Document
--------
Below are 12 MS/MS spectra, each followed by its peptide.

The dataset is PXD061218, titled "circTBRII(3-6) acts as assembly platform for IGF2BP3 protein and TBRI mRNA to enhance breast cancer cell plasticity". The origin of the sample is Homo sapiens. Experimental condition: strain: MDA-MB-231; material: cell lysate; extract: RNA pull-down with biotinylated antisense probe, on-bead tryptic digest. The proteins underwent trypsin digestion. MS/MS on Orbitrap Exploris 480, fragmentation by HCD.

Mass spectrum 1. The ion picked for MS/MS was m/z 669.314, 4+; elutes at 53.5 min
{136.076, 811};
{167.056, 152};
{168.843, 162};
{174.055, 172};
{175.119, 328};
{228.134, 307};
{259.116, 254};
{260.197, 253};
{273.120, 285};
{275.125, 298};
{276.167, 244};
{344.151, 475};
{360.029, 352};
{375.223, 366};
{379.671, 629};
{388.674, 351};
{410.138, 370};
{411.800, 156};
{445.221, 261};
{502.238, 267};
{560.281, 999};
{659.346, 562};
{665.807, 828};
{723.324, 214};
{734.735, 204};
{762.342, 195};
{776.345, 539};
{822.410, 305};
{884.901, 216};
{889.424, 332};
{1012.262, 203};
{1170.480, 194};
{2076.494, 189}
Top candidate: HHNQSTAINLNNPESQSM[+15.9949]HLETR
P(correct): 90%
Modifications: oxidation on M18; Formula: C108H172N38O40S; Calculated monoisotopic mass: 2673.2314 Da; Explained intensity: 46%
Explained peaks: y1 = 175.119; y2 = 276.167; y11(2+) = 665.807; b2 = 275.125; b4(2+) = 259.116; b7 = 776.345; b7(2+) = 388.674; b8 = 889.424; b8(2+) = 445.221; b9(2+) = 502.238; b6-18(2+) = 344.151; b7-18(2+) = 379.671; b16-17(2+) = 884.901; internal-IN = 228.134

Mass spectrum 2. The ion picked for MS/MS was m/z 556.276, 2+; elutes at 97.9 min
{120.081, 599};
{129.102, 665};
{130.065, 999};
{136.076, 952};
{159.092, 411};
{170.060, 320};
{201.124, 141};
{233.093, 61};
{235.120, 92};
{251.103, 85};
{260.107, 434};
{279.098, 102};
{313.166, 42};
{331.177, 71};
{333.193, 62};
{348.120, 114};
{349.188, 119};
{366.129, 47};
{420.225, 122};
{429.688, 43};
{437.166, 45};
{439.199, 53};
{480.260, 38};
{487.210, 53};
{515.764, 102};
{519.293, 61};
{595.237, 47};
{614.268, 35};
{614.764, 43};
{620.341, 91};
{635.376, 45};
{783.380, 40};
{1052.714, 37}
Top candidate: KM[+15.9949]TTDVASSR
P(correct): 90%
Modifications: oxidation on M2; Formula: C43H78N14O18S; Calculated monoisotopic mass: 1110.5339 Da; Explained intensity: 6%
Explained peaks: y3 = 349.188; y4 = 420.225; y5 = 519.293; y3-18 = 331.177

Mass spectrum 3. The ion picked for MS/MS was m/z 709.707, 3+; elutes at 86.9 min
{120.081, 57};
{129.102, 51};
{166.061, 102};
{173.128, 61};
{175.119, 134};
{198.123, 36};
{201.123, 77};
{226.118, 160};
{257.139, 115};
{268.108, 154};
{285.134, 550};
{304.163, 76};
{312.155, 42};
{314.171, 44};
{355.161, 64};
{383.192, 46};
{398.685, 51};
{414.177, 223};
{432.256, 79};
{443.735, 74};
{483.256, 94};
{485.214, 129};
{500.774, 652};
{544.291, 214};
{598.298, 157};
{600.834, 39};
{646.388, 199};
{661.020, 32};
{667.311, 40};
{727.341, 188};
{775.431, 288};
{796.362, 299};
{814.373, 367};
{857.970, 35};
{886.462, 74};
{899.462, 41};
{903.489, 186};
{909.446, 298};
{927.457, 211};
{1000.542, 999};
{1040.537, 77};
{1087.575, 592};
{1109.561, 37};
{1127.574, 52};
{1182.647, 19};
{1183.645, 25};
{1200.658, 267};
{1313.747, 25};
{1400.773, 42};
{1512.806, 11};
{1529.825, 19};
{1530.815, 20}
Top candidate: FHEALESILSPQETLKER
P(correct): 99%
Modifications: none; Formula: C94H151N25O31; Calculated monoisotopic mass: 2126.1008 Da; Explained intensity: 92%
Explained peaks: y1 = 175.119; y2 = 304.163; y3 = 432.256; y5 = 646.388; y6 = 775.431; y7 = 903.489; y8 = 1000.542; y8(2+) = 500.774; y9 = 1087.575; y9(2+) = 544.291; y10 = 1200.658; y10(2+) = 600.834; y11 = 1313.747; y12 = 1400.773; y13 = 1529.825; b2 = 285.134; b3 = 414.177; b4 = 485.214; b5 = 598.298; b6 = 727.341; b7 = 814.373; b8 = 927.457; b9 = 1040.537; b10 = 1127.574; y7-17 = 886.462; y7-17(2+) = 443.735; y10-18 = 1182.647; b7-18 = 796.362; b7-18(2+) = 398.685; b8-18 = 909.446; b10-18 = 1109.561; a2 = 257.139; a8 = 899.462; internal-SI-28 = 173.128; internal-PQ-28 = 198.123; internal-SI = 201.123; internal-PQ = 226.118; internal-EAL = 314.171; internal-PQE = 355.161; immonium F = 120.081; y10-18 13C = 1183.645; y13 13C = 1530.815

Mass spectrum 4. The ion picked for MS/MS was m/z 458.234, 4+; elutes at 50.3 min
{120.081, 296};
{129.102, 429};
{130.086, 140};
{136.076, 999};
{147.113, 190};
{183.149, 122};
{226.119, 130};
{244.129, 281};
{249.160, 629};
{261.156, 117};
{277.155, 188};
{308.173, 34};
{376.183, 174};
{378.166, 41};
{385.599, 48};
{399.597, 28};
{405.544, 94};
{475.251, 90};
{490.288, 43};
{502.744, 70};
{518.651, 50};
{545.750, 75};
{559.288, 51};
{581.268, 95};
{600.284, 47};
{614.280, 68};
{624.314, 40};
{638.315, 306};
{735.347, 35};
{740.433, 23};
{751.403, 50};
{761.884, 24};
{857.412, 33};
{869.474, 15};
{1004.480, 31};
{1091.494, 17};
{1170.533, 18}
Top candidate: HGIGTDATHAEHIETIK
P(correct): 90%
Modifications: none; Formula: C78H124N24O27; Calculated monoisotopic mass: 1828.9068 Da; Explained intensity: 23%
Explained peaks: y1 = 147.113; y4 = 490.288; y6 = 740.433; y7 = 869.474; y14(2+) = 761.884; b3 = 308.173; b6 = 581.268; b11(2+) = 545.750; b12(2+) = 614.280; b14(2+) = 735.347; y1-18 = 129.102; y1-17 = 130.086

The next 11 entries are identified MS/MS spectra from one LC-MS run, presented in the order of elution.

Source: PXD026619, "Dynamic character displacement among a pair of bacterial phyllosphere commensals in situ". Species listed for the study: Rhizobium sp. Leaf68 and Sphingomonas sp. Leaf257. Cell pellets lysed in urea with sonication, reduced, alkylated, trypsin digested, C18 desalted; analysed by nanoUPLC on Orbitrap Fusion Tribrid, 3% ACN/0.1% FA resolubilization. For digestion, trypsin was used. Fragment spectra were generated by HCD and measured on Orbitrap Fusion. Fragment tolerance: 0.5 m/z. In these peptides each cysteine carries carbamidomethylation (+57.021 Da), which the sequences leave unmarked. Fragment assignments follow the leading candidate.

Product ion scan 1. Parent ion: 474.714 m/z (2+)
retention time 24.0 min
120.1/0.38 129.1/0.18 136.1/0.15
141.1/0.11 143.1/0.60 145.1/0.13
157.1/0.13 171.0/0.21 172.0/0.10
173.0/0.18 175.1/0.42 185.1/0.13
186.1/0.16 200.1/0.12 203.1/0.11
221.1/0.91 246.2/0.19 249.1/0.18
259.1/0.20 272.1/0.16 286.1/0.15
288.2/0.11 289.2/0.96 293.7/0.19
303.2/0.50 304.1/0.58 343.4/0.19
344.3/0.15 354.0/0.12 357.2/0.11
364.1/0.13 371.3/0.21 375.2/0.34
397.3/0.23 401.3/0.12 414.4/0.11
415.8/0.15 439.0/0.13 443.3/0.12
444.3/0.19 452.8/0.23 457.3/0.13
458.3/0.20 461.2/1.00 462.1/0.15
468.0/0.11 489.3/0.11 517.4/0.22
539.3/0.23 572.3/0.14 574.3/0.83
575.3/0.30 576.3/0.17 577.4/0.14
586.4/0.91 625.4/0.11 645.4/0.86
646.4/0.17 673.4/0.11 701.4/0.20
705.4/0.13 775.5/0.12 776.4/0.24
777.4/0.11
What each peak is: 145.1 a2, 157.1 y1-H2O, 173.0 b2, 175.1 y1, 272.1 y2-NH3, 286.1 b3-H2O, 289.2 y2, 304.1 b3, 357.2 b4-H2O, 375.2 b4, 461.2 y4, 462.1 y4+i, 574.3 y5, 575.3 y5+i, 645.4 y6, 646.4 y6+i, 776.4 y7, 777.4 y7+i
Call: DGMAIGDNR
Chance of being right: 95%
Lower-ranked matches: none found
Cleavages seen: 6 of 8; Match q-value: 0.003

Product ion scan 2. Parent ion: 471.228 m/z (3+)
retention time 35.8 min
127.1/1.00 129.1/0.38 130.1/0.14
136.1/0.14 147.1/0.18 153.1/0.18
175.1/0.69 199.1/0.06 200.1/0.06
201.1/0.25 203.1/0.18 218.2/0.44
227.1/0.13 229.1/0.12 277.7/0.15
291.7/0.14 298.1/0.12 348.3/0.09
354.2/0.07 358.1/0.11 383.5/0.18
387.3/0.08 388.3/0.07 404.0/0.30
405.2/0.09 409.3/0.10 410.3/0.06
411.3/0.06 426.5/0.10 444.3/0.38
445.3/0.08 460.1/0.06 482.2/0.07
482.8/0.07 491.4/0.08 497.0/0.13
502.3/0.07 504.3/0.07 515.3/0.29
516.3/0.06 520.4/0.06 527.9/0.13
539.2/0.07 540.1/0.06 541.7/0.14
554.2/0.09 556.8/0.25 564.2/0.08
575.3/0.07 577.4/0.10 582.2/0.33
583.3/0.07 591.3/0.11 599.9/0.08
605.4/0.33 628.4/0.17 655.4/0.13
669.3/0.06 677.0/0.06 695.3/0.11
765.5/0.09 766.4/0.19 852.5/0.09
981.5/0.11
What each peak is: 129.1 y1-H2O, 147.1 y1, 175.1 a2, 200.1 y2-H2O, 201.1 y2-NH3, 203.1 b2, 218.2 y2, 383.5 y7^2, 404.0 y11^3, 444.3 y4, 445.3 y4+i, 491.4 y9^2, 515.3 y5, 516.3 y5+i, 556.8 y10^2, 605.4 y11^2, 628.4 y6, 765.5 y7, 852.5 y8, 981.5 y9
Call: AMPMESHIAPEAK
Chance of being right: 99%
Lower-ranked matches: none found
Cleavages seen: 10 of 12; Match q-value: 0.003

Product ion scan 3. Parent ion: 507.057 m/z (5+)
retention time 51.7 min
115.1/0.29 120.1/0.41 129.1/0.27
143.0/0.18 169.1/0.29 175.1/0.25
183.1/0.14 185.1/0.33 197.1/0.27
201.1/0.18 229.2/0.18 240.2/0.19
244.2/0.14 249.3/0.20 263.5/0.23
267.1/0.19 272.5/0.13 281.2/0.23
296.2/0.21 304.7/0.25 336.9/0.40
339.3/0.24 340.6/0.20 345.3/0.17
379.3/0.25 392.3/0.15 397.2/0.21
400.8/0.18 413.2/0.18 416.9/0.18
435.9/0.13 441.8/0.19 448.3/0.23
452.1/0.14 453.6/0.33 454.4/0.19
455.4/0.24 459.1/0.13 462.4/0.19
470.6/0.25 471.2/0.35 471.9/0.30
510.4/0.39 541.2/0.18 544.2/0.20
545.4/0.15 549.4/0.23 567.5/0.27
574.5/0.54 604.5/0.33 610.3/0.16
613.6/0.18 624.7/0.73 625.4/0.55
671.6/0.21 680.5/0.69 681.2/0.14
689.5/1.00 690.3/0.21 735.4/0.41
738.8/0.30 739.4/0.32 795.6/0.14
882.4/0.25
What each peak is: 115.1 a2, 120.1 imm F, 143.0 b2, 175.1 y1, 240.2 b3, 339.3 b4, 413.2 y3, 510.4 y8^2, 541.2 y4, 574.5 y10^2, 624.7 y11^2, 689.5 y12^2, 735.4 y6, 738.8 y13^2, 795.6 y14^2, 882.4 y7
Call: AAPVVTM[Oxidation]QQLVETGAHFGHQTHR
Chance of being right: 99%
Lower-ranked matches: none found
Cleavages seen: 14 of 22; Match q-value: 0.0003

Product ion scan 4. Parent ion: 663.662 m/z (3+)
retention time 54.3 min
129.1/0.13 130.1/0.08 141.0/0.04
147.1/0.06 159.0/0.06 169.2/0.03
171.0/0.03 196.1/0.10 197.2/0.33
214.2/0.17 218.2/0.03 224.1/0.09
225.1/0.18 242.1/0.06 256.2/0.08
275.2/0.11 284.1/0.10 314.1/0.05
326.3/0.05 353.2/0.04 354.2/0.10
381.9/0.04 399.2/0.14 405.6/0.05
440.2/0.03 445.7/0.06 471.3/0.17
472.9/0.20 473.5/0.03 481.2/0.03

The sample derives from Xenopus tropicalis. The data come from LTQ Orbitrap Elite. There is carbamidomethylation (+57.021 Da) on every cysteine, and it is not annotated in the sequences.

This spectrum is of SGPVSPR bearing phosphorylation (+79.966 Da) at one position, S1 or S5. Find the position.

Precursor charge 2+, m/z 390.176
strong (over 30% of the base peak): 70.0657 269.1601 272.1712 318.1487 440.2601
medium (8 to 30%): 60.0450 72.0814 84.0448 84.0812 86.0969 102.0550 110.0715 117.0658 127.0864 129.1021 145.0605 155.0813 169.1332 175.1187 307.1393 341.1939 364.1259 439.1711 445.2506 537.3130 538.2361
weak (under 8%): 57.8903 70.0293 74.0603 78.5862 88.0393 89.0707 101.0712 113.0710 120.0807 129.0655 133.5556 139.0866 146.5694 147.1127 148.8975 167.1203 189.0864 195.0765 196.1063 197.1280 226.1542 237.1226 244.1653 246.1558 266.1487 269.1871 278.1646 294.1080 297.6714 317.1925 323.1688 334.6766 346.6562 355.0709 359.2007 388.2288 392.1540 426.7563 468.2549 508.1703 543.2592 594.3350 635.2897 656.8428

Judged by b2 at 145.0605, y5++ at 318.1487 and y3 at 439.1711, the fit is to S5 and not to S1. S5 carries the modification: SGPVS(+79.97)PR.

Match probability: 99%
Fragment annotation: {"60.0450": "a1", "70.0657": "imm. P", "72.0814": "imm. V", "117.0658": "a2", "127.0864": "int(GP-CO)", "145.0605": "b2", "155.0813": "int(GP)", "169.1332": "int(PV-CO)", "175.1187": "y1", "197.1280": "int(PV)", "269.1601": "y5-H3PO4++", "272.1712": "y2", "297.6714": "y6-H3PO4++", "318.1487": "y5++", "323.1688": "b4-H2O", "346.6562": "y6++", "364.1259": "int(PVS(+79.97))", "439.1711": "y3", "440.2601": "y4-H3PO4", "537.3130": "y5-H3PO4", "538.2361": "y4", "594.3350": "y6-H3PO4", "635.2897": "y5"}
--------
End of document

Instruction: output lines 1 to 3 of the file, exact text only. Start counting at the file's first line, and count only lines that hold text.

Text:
Below are 12 MS/MS spectra, each followed by its peptide.

The dataset is PXD061218, titled "circTBRII(3-6) acts as assembly platform for IGF2BP3 protein and TBRI mRNA to enhance breast cancer cell plasticity". The origin of the sample is Homo sapiens. Experimental condition: strain: MDA-MB-231; material: cell lysate; extract: RNA pull-down with biotinylated antisense probe, on-bead tryptic digest. The proteins underwent trypsin digestion. MS/MS on Orbitrap Exploris 480, fragmentation by HCD.

Mass spectrum 1. The ion picked for MS/MS was m/z 669.314, 4+; elutes at 53.5 min